"Maybe then Kurt is free and can watch Amar� and play off him," says Mike. "Either [Kurt] gets in the drag or he runs to the wing."
"I can see Kurt in some quicks, too," says Iavaroni. In Phoenix's set offense a quick occurs when, as Nash dribbles above the top of the key, a player races to the corner to set a screen, freeing up a teammate to receive a quick pass from Nash for a shot. Last year both Marion and Richardson scored on countless quicks.
Many conversations come around to the faith that they have in Nash and Stoudemire, a tandem that is effective on the run and in the half-court. But, being coaches, they even worry about those two players. "They were so good last year because they relied on each other," says Mike. "If they stop realizing that, we're lost."
Some of the players stop by Mike's office to say hello. It's like the first day of school. When Stoudemire sticks his head in, Mike says, quietly and firmly, to the coaches, "Fellas, give me a few minutes with Amar�." (Later, Mike tells me the talk was pro forma: Make sure we're on the same page, let's have the same goals as last year, etc.)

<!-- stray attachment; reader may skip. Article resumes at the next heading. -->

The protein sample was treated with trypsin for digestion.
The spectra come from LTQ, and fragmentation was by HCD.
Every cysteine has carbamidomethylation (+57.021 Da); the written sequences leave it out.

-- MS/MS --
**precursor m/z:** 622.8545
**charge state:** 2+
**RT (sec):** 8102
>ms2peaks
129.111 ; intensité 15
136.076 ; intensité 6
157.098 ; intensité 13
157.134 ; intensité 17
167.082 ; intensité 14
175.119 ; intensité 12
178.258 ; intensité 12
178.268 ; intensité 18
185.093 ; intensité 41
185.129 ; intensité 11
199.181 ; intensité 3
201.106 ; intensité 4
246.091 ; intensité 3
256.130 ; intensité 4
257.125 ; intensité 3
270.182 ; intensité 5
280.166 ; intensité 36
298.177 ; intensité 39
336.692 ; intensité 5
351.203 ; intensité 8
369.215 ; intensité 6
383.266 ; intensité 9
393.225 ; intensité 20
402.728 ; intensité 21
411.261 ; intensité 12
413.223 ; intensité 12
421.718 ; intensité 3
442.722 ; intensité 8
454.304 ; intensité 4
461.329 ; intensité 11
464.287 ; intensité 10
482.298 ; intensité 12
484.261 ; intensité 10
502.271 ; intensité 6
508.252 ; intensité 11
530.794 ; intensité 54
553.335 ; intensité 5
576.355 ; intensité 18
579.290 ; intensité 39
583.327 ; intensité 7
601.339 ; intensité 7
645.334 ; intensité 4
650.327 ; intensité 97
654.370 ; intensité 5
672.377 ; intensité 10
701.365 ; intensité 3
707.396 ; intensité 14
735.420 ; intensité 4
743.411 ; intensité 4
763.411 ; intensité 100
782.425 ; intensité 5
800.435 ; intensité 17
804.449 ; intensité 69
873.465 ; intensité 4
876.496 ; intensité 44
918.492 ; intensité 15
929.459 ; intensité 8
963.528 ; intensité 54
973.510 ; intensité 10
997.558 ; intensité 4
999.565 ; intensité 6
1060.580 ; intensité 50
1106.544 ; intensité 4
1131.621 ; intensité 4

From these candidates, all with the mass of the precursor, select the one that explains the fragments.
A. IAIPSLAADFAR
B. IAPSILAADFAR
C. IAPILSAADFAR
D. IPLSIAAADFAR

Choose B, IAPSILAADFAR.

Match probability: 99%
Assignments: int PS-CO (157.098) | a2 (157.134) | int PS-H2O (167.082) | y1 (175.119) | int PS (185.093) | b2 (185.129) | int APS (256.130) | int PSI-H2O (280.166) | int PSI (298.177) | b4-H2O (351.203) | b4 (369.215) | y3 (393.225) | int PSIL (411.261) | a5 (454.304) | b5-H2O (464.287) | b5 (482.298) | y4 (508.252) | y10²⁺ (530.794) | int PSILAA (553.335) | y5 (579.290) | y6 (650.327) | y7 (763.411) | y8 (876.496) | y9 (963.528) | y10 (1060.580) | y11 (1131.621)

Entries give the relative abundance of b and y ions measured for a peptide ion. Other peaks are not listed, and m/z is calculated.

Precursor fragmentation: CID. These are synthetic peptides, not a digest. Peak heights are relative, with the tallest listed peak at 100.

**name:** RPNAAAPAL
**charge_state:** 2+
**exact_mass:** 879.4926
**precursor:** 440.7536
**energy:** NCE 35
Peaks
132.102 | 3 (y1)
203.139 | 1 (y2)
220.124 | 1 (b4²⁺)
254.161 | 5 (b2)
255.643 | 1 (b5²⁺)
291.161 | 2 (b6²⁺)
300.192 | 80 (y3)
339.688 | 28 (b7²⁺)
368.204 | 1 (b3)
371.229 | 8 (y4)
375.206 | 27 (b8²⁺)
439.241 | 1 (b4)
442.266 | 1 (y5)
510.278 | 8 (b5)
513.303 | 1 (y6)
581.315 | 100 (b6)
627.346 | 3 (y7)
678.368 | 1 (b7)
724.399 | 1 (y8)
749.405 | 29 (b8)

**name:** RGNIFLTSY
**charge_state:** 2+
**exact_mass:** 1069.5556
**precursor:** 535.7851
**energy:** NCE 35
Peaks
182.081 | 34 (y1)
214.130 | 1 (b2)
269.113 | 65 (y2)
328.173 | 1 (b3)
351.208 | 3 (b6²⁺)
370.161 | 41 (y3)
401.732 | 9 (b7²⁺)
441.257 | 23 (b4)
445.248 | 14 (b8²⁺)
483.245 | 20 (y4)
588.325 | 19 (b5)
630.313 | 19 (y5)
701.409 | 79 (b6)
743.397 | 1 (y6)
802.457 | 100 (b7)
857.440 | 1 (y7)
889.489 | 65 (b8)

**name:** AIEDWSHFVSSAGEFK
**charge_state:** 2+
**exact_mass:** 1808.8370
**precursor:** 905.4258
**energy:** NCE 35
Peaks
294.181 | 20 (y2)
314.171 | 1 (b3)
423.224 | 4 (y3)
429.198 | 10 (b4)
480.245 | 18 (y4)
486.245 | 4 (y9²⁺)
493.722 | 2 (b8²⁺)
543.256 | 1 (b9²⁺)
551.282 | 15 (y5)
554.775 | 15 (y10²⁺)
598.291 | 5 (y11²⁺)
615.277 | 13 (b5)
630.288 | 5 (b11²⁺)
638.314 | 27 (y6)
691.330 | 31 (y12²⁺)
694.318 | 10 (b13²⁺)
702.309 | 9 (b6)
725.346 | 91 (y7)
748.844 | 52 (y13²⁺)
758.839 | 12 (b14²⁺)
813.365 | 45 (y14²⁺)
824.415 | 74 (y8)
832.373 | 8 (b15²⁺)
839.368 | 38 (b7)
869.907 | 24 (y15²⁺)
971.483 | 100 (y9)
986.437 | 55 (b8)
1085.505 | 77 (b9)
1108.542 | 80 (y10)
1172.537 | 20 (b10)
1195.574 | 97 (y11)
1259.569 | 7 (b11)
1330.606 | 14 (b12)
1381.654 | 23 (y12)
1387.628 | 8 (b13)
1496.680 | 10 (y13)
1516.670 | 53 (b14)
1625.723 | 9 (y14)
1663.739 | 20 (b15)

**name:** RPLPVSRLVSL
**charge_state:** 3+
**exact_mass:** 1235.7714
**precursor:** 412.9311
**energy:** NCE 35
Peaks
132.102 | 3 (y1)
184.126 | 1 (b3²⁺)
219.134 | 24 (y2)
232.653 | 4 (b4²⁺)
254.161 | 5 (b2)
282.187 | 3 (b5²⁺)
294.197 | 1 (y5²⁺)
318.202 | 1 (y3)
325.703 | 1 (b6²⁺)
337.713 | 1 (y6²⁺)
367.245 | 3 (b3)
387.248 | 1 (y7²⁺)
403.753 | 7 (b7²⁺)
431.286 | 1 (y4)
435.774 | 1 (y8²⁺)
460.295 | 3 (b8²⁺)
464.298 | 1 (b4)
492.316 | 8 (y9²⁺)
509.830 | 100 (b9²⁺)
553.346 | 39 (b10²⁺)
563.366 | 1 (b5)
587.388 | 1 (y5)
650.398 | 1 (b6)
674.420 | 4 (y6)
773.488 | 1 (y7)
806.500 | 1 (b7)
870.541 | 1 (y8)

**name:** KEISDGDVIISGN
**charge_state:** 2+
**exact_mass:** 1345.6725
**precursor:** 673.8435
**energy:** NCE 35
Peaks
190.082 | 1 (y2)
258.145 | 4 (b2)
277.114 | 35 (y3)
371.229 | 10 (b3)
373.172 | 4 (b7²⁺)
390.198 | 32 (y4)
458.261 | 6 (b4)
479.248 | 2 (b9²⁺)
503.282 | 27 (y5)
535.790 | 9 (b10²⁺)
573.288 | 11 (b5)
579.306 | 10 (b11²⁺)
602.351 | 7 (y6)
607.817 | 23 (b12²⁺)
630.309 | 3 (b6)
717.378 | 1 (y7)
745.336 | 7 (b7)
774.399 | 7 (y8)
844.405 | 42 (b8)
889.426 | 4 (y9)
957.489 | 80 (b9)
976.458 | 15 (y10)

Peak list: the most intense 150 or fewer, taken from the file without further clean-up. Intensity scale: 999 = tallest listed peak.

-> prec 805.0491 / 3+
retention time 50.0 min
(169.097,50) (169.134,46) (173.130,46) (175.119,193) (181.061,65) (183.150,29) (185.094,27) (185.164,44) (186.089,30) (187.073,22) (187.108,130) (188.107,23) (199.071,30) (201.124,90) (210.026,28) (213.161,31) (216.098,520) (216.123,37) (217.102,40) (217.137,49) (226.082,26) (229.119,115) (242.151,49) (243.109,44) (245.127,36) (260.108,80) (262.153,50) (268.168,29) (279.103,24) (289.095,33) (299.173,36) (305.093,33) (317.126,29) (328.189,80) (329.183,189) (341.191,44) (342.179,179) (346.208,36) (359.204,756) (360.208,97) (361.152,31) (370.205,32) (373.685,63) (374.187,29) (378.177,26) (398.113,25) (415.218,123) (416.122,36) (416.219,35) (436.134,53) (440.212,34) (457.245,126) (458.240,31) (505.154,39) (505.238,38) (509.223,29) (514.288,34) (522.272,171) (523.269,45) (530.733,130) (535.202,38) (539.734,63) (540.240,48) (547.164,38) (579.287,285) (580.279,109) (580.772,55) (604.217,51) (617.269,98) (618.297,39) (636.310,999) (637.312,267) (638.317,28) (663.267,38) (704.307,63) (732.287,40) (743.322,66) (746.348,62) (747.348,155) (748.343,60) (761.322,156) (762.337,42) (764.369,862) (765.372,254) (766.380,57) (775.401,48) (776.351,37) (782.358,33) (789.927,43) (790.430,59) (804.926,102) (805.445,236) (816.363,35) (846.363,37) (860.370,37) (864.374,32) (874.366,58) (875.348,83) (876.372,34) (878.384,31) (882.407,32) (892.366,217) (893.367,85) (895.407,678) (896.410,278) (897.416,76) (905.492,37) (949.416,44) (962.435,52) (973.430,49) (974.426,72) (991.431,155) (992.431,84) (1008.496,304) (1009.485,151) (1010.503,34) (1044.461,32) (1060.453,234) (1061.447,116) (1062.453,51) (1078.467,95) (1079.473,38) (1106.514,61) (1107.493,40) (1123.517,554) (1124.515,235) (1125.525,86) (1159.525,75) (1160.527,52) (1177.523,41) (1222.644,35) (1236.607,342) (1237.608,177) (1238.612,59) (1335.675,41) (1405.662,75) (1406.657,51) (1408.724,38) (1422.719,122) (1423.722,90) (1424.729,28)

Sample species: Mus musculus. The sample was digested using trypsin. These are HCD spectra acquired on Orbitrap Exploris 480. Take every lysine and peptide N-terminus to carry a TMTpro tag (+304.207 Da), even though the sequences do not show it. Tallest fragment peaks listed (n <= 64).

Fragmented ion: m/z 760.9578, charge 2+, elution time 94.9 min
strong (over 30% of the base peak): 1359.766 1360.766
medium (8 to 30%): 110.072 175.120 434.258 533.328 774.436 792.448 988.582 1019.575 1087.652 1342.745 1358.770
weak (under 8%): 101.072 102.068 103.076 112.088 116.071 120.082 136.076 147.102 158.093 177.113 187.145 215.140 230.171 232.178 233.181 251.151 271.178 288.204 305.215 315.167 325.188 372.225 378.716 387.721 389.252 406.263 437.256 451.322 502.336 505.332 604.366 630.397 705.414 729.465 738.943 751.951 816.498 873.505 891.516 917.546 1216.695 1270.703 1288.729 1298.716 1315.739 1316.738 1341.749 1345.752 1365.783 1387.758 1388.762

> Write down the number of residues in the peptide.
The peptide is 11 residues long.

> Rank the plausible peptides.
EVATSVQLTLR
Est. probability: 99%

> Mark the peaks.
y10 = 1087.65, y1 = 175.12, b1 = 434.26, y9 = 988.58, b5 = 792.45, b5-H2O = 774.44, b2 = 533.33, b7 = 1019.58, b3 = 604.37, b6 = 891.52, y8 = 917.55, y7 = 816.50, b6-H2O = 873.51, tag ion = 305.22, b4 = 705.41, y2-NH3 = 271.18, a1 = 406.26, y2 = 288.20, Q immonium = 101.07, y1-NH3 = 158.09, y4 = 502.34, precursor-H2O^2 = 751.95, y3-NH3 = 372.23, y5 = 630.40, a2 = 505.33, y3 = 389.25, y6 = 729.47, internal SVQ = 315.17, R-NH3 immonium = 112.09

Media Day passes uncomfortably for me; wearing the team logo, I try to avoid most of my colleagues in the press. Mike Tulumello of the East Valley Tribune spots me and asks, tongue-in-cheek, "What do you hope to bring to the Suns?" Tongue similarly placed, I answer, "I think they should slow it down this year. Nash and Stoudemire are out of control, and I want to rein them in."
A COLD SLAP IN THE FACE
My first official coaching duty at training camp in Tucson is pulling up the tape that the Arizona women's volleyball team has used to outline a court for their practices. "This is nothing," says Dan D'Antoni, pulling along with me. "As a high school coach I swept the gym and kept count of every time I did it. I still remember the number-20,152."
"You're a long way from that now," I say.
"Apparently not," says Dan, ripping up another piece of tape.